Whether it’s for repairing an aging car or remodeling an outdated kitchen, everyone needs a little extra financial help now and then. For many people, a good way to obtain that help is with a personal line of credit, a revolving line of credit that requires no collateral and can be used for any purpose.
A personal line of credit can help smooth out those times when expenses might be a bit high, says Sarah Chenven, director of programs and strategic initiatives for Credit Builders Alliance in Washington, D.C.
Borrowers use the money as needed and pay interest only on the amount that is borrowed.
“It can give people a sense of security if they know that they have a personal line of credit available to them,” Chenven says.
How to qualify
Qualifying for a personal line of credit can be as simple as having a checking or savings account at the bank where you are applying, or having good credit history. Making regular deposits, such as having your paycheck directly deposited into your account, helps to demonstrate consistent money management habits.
Knowing your credit history is also important. You can review your history by obtaining a free credit report at AnnualCreditReport.com. By reviewing your report, you can check for any errors and take note of credit issues that need to be addressed.
Those with no credit history can still demonstrate their creditworthiness. Lenders look favorably upon those who have a record of reliably managing their expenses, which you can demonstrate with on-time payments for regular bills such as rent and utilities.
“A bank isn’t likely just going to look at a credit score, but may also underwrite based on other factors. These could include debt-to-income ratio, a listing of expenses and whether you are paying those bills on time,” Chenven says.
Beginning the process
Once you’ve established your creditworthiness, you’re ready to start the process of obtaining credit. Understand why you want the credit and shop around for what suits your needs. “Know what the different financial institutions in your area offer,” Chenven says. “Know what you’re looking for in terms of a product and know what you can responsibly manage in terms of fees, interest rates and payments.”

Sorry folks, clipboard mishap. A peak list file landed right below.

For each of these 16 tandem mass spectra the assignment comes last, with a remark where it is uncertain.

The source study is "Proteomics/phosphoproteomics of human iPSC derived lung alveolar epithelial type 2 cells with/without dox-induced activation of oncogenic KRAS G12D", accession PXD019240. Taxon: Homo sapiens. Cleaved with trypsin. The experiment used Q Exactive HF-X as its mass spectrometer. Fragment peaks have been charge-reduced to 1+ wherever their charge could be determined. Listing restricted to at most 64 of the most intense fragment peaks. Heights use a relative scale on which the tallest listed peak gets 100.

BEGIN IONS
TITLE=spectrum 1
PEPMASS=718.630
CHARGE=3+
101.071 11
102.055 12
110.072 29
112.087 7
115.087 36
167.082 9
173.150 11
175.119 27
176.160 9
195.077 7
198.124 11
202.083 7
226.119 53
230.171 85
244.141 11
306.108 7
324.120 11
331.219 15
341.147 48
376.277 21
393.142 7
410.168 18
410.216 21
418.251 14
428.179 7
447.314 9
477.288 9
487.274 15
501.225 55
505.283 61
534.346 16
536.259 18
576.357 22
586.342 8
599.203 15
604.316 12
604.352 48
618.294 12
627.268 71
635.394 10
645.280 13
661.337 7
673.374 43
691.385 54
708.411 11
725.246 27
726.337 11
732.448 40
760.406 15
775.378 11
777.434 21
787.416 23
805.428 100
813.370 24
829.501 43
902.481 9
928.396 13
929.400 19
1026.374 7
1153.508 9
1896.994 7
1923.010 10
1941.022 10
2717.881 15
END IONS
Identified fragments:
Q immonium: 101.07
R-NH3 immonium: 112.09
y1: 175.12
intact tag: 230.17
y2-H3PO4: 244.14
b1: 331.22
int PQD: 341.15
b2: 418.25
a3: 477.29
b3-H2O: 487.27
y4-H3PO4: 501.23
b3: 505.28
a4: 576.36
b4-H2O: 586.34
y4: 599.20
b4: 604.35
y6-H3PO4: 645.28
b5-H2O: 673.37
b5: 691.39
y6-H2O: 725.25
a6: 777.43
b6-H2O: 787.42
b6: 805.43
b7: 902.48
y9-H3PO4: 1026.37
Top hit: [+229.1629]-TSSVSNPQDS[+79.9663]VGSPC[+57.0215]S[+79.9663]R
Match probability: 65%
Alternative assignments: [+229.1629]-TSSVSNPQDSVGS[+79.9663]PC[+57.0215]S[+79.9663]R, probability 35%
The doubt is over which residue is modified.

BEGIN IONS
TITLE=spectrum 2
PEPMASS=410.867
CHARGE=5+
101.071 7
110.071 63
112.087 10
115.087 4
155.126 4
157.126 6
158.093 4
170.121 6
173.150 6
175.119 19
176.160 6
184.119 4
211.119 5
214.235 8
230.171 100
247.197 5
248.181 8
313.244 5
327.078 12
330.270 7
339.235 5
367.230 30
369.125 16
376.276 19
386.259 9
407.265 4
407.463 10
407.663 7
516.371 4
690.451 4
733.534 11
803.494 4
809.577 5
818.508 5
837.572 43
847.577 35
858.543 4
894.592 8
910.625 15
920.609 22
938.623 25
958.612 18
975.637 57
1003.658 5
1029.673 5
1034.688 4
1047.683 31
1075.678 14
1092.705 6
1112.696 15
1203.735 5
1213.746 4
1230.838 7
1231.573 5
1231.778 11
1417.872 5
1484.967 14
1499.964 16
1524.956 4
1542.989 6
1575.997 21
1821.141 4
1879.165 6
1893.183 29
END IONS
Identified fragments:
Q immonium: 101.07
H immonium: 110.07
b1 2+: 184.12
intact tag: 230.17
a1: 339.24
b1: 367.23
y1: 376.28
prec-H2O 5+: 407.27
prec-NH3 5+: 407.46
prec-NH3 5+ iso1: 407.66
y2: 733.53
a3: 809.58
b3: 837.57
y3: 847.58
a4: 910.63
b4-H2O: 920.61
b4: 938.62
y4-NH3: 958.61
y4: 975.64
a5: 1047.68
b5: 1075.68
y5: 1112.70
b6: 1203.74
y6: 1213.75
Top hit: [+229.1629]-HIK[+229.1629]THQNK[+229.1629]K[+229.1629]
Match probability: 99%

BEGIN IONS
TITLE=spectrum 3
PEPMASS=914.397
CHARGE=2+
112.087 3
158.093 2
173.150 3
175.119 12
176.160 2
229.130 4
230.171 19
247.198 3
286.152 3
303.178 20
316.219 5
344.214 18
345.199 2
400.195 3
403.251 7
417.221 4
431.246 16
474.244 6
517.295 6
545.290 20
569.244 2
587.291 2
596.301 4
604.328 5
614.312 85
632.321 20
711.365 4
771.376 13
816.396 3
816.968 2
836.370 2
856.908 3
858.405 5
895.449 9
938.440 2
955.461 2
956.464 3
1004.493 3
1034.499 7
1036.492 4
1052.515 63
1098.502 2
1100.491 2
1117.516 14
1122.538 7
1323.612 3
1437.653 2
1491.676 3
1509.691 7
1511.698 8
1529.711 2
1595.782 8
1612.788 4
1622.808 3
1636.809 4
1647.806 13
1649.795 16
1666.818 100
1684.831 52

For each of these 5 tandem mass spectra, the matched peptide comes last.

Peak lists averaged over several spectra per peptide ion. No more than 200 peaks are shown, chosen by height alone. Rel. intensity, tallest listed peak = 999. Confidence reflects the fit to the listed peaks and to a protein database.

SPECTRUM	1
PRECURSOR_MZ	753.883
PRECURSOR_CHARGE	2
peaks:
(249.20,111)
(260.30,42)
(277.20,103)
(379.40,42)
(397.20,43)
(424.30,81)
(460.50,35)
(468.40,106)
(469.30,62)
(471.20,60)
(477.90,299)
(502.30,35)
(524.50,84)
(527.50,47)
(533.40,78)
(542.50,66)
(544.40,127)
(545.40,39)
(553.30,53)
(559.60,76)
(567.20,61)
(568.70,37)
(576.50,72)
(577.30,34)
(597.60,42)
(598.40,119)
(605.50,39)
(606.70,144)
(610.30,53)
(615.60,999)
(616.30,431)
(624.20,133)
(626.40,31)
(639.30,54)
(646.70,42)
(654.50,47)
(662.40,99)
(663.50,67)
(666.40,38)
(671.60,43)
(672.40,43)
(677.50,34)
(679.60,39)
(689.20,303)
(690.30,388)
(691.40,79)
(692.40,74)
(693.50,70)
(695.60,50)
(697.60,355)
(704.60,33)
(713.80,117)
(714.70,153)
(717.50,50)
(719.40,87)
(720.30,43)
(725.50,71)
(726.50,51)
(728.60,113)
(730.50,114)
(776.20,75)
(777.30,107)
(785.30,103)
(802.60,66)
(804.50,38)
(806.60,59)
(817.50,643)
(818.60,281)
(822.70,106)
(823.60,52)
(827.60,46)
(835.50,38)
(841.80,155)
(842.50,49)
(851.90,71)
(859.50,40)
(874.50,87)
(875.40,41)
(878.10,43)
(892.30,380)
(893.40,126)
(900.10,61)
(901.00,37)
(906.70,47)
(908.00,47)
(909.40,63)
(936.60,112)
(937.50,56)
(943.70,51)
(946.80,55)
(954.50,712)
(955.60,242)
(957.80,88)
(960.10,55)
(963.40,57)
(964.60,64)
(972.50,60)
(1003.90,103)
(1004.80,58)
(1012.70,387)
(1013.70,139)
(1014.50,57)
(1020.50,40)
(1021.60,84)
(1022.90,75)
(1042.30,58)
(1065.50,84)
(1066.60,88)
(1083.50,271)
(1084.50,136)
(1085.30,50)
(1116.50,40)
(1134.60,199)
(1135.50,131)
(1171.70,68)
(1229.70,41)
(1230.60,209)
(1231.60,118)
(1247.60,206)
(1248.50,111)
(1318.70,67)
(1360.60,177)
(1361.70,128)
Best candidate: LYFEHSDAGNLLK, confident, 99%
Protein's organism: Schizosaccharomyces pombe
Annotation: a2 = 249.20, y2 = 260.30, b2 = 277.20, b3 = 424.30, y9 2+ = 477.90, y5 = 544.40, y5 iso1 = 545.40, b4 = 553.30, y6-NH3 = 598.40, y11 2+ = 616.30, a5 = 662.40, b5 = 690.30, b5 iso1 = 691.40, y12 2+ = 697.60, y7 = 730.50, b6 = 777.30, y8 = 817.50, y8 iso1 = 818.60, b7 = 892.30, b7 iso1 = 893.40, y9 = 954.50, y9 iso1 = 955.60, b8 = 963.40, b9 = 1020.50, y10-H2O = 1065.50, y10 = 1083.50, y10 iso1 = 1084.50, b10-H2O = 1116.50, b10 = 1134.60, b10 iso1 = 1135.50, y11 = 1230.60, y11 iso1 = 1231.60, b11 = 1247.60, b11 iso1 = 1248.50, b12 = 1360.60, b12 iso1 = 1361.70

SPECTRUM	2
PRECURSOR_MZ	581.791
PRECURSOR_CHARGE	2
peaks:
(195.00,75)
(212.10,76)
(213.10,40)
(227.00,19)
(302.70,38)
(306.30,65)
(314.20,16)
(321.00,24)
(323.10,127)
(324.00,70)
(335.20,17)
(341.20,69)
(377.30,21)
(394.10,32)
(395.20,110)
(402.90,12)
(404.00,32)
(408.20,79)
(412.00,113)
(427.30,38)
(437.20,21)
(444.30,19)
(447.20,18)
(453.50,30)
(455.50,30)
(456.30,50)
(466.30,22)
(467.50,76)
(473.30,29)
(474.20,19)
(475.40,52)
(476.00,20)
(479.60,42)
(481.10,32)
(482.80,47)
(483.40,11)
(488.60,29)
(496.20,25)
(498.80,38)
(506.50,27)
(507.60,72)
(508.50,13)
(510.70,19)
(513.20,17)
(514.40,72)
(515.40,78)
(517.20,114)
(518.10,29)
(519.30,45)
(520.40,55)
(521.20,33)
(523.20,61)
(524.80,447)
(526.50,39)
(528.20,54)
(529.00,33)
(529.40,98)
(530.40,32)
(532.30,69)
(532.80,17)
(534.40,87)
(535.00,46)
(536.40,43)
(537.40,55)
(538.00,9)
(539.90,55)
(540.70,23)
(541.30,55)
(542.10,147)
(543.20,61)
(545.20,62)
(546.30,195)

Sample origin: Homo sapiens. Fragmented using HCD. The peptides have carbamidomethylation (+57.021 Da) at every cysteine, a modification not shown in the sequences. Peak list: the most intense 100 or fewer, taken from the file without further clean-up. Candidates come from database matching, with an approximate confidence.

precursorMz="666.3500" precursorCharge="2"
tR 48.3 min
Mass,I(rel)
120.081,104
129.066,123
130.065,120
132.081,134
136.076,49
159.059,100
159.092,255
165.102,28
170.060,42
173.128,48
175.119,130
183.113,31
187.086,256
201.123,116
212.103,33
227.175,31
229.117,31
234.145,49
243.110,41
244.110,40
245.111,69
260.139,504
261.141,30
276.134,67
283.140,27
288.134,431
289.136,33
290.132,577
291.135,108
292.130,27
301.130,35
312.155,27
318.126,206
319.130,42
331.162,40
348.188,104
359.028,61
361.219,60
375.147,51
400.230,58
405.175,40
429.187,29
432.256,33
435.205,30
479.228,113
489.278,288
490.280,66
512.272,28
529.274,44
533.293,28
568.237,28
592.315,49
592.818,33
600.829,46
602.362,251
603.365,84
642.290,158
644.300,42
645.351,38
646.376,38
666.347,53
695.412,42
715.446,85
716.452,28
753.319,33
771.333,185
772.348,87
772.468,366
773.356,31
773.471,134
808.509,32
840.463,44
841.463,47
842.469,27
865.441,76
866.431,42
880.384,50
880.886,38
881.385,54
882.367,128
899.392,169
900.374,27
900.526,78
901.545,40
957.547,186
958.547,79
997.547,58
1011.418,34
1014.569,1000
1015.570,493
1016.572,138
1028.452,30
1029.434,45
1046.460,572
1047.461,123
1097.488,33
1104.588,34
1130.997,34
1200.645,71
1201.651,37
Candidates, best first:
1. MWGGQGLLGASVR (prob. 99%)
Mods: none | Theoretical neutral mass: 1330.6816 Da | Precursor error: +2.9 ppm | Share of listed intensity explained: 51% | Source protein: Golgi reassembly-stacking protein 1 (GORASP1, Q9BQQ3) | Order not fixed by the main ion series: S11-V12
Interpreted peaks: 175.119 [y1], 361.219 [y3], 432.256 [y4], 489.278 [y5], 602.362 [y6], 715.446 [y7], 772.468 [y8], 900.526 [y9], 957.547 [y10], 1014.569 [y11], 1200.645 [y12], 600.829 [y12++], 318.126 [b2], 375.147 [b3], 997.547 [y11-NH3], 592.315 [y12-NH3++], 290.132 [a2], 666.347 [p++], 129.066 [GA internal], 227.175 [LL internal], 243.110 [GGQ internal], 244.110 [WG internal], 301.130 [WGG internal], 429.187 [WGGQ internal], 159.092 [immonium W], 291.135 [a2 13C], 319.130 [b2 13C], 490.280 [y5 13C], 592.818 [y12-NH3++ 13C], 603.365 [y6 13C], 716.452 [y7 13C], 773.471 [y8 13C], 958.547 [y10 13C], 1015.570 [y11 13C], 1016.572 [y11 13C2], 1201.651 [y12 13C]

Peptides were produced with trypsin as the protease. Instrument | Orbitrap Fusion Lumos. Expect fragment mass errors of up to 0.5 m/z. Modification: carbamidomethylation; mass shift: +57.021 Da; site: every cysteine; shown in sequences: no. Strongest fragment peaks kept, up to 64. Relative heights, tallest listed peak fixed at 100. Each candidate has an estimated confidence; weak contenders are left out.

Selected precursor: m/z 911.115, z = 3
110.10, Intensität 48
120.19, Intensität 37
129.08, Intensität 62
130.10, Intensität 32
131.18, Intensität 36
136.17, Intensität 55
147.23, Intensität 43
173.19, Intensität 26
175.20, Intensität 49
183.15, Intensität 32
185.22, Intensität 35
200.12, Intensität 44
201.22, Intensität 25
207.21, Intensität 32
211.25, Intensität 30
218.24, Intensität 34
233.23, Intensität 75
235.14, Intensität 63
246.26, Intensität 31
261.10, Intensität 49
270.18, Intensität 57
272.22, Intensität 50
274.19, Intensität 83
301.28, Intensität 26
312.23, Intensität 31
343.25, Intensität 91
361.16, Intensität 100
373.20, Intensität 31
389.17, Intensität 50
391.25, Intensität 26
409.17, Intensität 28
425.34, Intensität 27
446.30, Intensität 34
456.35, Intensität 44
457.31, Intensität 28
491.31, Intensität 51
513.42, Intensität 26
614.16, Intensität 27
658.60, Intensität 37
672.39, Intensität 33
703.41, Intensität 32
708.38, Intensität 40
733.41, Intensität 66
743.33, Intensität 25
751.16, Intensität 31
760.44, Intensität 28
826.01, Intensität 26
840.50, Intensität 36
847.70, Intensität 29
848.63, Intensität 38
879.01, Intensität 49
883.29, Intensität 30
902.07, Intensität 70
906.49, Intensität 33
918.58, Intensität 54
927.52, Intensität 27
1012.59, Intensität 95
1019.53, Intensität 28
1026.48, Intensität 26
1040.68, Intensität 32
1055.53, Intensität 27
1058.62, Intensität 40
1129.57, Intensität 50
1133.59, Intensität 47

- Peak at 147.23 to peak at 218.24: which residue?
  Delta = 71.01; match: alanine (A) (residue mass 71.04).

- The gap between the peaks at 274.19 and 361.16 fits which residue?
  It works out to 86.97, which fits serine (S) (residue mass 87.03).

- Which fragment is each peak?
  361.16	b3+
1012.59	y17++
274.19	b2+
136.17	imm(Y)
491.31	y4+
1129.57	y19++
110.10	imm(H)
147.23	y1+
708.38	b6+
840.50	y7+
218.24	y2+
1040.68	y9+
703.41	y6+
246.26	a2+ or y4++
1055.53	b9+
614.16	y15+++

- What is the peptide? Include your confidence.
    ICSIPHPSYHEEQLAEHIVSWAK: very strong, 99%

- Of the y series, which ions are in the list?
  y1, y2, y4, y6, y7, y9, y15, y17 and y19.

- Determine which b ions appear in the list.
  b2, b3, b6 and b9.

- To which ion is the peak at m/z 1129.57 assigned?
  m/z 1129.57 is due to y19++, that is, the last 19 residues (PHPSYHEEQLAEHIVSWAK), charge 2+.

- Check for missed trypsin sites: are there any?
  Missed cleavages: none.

Obtaining not only your credit history, but actual credit score (which may require a fee) can also be helpful, says Curtis Arnold, author of How You Can Profit from Credit Cards and founder of CardRatings.com and BestPrepaidDebitCards.com. Lenders use different formulas to translate your credit history into a score that can be used to rate your creditworthiness, so there is no single credit score that applies across the board. In general though, looking at your score from any source can give you an idea of where your credit history falls on the scale of creditworthiness.
Keep in mind banks have different criteria for granting credit. The same score that may be denied at one bank may be within the acceptable range for good credit at another bank.
“It’s good to know your score right before you apply for credit,” Arnold says. “Then ask the loan officer: What is your typical credit score range? Knowing your credit score arms you with knowledge [and] knowledge is power.”
Arnold says banks may also have a range of interest rates available, so those who have fair or marginal credit may still qualify. “Talk to the loan department directly,” he says. “Feel them out. Each situation varies.”
Perhaps the greatest benefit of a personal line of credit is the peace of mind it can bring. “Even if you don’t need the money right away, you never know when that rainy day, that emergency, is going to come,” Arnold says. “Having that line of credit as a safety net is a really nice thing to have.” He adds that even with a line of credit, it’s also a good idea to have a rainy day savings account.
This content is general in nature and does not constitute legal, tax, accounting, financial or investment advice. You are encouraged to consult with competent legal, tax, accounting, financial or investment professionals based on your specific circumstances. We do not make any warranties as to accuracy or completeness of this information, do not endorse any third-party companies, products, or services described here, and take no liability for your use of this information.
If you notice an unexpected change to your credit score, don’t panic—it’s probably not because you’ve been accidentally neglecting to pay your cell phone bill or an anonymous benefactor paid off your mortgage